It’s not so long ago that I read Neither Here Nor There Bryson’s account of his travels around various European locations with his friend Stephen Katz. That book was hilarious and so when I saw A Walk in the Woods going cheap in Tesco I snatched it up. There have been posters up around various train stations for the Robert Redford film based on the book and again I realise that I am perhaps missing an opportunity to do a Movie vs Book post, but I’m not likely to see the film until it appears on Netflix in a year or so.
A Walk in the Woods describes Bryson’s walks on the Appalachian Trail, the ‘longest continuous footpath in the world’, with his friend Stephen Katz. You would have thought Bryson would have learnt his lesson about travelling with Katz from his European adventures, but as he was the only one who responded to Bryson’s request for a ‘wingman’ on this lonely and sometimes dangerous trek, he didn’t have much choice but to accept his companionship.
The journey is certainly made more interesting by Katz’s presence and at times it seems that Bryson is not only taking a trip into the woods of North America but also into what friendship means between two grown men who have known each other for years. As is typical of Bryson’s work, the book is a mixture of comedy, history, ecology, sociology, and commentary on the people who frequent the trail or live in the neighbouring towns and villages.
Bryson begins with a naïve and over-ambitious goal of walking the majority of the trail with his overweight chum. After hiking a distance that would put most American’s to shame they discover that despite all the hardships they have suffered they have barely made a dent on the total mileage involved in completing the trail. The plan is revised and they instead cherry pick parts of the trail that might give the most impressive scenery and fulfil Bryson’s requirements in terms of having something interesting to write about.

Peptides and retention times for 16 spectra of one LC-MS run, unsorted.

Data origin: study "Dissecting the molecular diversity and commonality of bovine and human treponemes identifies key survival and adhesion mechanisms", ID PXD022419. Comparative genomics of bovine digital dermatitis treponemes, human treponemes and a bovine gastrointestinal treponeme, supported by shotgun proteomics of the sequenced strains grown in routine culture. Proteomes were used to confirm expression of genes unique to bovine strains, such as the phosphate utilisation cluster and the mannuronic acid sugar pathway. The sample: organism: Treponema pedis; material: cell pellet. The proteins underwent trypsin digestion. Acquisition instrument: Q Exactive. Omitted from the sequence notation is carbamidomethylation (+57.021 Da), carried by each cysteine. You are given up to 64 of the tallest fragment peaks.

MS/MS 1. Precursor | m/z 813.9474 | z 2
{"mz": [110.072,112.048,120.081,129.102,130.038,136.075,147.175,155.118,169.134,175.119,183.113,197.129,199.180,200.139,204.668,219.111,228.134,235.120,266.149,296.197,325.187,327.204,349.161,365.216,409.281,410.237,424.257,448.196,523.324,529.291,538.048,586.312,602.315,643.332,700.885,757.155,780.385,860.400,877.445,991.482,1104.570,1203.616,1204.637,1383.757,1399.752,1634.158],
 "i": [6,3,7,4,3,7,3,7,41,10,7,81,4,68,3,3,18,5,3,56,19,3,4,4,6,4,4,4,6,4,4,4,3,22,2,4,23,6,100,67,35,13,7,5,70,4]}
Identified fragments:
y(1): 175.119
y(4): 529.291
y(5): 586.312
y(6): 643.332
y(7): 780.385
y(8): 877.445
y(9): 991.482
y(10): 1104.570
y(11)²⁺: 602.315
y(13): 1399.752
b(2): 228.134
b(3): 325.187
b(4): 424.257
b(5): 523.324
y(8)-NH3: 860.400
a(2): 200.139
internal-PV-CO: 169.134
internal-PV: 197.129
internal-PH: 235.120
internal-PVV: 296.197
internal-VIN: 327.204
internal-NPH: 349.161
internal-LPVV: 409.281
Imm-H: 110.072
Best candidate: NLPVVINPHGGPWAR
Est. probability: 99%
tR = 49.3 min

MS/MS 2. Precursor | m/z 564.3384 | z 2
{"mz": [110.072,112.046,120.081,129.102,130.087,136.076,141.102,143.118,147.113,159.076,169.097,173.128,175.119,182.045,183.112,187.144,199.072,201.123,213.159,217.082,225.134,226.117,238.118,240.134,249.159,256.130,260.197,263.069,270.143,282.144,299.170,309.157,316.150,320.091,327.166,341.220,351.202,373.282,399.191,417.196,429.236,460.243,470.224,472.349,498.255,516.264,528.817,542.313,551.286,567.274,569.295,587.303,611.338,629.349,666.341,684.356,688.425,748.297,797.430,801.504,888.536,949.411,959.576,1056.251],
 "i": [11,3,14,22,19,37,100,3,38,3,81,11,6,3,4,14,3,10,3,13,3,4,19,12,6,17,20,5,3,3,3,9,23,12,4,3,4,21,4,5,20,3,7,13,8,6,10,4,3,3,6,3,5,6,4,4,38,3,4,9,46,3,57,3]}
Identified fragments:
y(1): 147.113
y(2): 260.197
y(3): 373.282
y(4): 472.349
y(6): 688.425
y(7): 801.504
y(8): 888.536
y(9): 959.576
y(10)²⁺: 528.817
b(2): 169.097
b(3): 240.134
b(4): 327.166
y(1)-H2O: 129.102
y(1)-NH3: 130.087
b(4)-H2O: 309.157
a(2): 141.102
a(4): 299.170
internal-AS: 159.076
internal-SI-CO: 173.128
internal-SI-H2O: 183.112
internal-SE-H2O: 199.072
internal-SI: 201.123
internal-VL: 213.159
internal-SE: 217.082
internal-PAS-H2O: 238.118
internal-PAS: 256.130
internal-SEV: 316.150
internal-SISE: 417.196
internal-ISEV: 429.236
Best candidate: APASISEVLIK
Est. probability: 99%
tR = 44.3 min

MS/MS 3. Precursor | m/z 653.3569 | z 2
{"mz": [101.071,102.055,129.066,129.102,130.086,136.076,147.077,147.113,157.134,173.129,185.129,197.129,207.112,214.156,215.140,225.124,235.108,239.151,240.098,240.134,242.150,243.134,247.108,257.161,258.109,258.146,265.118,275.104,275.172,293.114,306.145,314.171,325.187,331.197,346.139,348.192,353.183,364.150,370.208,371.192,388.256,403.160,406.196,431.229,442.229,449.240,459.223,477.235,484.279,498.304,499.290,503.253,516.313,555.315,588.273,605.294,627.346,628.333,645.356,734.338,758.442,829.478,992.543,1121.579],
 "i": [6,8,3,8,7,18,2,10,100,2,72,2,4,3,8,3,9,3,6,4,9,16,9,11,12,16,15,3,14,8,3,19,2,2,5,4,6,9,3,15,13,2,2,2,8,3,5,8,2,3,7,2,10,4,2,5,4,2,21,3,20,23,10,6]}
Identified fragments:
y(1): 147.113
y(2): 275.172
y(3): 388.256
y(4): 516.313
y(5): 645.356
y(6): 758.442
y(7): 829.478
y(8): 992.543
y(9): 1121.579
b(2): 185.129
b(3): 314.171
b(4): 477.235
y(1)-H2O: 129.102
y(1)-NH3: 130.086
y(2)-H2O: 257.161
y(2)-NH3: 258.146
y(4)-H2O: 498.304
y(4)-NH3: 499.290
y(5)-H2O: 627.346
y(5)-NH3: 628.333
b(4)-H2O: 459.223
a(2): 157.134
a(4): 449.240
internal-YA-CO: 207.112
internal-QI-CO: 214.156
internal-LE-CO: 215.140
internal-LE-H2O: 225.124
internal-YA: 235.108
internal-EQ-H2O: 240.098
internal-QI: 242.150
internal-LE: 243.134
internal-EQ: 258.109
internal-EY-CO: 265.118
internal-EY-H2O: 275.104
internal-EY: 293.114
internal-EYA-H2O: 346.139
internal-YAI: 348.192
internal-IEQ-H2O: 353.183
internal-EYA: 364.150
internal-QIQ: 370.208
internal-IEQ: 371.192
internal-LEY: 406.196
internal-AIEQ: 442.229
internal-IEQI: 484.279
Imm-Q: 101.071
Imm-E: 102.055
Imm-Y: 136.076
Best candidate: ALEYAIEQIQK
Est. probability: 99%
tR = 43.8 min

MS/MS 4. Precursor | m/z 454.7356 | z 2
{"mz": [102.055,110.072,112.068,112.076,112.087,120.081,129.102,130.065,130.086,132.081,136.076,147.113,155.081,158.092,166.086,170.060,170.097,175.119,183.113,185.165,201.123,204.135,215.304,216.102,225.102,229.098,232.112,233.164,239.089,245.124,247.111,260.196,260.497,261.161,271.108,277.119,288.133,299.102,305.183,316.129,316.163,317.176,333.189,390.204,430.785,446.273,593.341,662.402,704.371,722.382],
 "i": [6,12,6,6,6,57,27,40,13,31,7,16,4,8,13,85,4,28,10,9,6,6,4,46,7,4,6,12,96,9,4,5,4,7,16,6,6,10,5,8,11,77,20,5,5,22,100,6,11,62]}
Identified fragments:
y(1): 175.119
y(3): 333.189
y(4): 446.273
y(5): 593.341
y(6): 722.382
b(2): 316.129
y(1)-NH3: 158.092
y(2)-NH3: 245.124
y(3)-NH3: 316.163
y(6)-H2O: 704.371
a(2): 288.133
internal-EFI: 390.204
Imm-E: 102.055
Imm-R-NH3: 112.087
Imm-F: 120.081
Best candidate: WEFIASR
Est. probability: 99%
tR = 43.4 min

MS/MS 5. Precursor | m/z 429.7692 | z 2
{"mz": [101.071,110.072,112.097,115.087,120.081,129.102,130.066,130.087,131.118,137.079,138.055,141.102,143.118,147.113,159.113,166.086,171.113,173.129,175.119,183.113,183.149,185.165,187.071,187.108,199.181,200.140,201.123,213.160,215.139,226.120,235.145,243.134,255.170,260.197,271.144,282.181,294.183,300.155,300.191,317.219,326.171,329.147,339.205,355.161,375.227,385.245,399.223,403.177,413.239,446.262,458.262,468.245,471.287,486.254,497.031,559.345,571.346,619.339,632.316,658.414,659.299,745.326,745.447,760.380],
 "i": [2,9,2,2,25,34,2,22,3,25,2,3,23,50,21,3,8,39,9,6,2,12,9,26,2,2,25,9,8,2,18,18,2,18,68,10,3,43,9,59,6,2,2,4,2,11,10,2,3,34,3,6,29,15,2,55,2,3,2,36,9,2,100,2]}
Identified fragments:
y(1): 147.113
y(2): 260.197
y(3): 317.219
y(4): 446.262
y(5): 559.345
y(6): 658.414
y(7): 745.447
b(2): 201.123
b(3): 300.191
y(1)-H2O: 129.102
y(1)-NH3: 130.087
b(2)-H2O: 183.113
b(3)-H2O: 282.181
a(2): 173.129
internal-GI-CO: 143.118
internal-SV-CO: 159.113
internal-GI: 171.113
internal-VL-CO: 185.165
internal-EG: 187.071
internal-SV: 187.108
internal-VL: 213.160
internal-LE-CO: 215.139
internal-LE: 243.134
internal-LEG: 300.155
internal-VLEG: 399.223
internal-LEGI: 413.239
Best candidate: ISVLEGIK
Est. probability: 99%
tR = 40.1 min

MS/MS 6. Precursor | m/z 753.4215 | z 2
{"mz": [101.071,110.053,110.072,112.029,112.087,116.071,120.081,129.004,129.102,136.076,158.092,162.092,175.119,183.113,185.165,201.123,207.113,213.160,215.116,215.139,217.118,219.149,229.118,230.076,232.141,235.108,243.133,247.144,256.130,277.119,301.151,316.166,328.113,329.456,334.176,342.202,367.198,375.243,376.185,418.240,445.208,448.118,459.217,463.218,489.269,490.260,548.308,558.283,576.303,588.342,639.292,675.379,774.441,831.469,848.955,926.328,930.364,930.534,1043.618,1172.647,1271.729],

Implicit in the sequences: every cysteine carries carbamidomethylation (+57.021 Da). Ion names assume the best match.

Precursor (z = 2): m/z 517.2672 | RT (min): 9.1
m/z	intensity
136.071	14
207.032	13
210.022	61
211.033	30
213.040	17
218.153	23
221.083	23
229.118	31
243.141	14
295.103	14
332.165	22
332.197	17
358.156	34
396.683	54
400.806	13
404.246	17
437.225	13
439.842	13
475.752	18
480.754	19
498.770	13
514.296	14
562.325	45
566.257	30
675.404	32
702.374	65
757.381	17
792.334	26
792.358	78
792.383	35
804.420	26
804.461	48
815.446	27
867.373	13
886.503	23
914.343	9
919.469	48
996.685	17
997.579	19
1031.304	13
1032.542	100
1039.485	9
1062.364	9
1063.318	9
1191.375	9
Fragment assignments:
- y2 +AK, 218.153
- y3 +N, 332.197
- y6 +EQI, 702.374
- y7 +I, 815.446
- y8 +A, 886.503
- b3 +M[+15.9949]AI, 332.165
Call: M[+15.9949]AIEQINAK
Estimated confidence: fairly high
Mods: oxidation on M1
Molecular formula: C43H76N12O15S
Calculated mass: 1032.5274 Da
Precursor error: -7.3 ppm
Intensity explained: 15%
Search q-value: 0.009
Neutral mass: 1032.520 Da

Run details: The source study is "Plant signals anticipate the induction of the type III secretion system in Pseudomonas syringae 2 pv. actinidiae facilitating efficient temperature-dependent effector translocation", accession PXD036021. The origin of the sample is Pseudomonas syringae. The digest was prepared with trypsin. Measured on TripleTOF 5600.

After walking almost 800 miles the duo temporarily part company. Bryson returns home and goes on a book tour followed by various solo rambling adventures and Katz returns to Iowa to work.
When Bryson reunites with Katz to hike Maine’s Hundred-Mile Wilderness he soon discovers that during the break Katz has fallen off the wagon and has begun drinking again. This threatens to break up the trek before it has even properly begun and adds to the woe of the trial which is much harder than either of them expected. After going for water, Bryson accidentally loses Katz and there is a real sense of danger to his disappearance. Eventually he does turn up, although covered in mud and scratches after venturing off the trail and getting lost. They agree to give up on the trek and find the nearest road and hitchhike to a nearby town where hot water, proper food and comfy beds provide a stark contrast to the emptiness of the trail.
With a cast of eccentric ramblers, elusive wildlife, a lurking danger of black bear attacks, bizarre weather and lots and lots of trees, A Walk in the Woods is a really great book. Bryson has a brilliant turn of phrase, he is educational and humorous in equal measures without ever coming across as trying too hard to be intellectual or a satirist, and he is not scared to provide commentary on the bad as well as the good points around the development and maintenance of the Appalachian Trail.